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Nine retirement savings tips for those who haven’t started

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For many people, the idea of saving for a time that’s decades away is difficult to fathom. Saving for retirement is often viewed as a grudge expense, the ‘I don’t need to save now, I’m young and still have plenty of time to save’ mentality takes over one’s mindset.

Yes, there is more time, but there will come a point where it can become too late to fully reap the rewards of compound interest on your investment, which lessens the chances of you being financially independent after you retire.

If you feel you may have fallen into this precarious situation, don’t worry. Here are nine tips that will help you on your way to financial independence once you’ve retired.

1. Start saving as soon as possible

Time is the key to reaching your financial objectives. The earlier you begin to save, the more time you have to fully benefit from compound interest. If you wait too long, your monthly contributions may have to be increased and it’s also possible that you may be forced to retire later than you anticipated.

 2. Increase monthly contributions

The later you start saving, the higher your contributions will need to be in order to catch up and this can be very stressful; you would pay less if you started earlier.

Your best starting point is to decide firstly on your financial objectives, and secondly, when you would like to retire. Now, you have a solid foundation on which you can calculate your monthly contributions. If it seems like the contributions are unachievable, it is worthwhile contemplating whether you should retire later and, in the meantime, pursue investments that offer higher returns – although that will mean taking on more risk.

3. Postponing retirement

Delaying your retirement isn’t an appealing option by any means, but it will give you more time to save; moreover, you’ll be lessening the amount of time you need to provide for your retirement. Working a bit longer is also a good idea, because it’s not always easy to start working again after retirement.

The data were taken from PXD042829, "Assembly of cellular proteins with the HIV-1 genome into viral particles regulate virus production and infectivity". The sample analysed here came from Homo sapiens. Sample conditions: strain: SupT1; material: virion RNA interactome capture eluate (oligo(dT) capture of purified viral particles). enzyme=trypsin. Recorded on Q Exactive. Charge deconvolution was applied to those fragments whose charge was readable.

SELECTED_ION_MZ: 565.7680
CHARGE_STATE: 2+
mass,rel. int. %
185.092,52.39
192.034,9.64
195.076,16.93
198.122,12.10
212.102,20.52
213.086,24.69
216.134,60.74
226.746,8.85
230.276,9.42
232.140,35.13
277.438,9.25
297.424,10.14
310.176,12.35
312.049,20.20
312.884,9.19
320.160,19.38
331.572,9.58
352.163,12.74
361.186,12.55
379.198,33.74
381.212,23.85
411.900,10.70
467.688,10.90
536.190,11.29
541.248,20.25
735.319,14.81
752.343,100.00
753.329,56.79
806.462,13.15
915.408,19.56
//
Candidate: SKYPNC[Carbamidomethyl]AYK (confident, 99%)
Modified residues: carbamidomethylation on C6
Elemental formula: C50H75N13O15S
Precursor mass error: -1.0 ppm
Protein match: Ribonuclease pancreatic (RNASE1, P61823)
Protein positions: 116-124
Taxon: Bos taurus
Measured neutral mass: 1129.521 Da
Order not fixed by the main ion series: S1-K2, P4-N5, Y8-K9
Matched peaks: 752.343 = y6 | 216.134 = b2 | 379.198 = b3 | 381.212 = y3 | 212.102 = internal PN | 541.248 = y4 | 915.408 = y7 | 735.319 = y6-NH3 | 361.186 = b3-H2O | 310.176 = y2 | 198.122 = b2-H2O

4. Make retirement a priority

It’s very tempting to spend money and jazz up your lifestyle, but instant gratification will never beat saving for the future. It’s beneficial to find a balance between the two options so that you can live comfortably and know that your funds are stable.

5. Choose the right retirement products

It’s important to understand that it’s best to consider the product options that are available – don’t commit blindly; this could damage your financial objectives. For example, it may be in your best interest to supplement a retirement annuity with a tax-free investment or unit trusts such as in a balanced fund.

6. Don’t be too conservative

 When time is not on your side, it’s not practical to be too conservative with your investment decisions. It’s worth noting that shares generally perform better than cash or bonds. There is a possibility that your returns will experience fluctuation, but over the long term, it tends to even out.

Deciding in which asset classes to invest can be daunting, and therefore the best thing is to put these decisions into the hands of an investment manager. He/she will be able to find a combination that suits your goals.

7. Remain levelheaded

 Investment success relies largely on how you react to situations. During periods of fluctuation, investors can make emotional decisions, possibly leading to switching at the wrong time which can lock in losses.

8. Rethink your priorities

 If you are struggling to fund your current lifestyle, it may be time to reassess your priorities. This may mean cutting back on a few luxuries, which may seem like a massive loss right now, but you’ll see the benefits in the future.

9. Consult a financial advisor

If you find yourself a bit overwhelmed then it’s recommended that you consult a reputable, independent financial advisor. He/she will help you draw up an effective plan that will guide you in order to meet your financial objectives.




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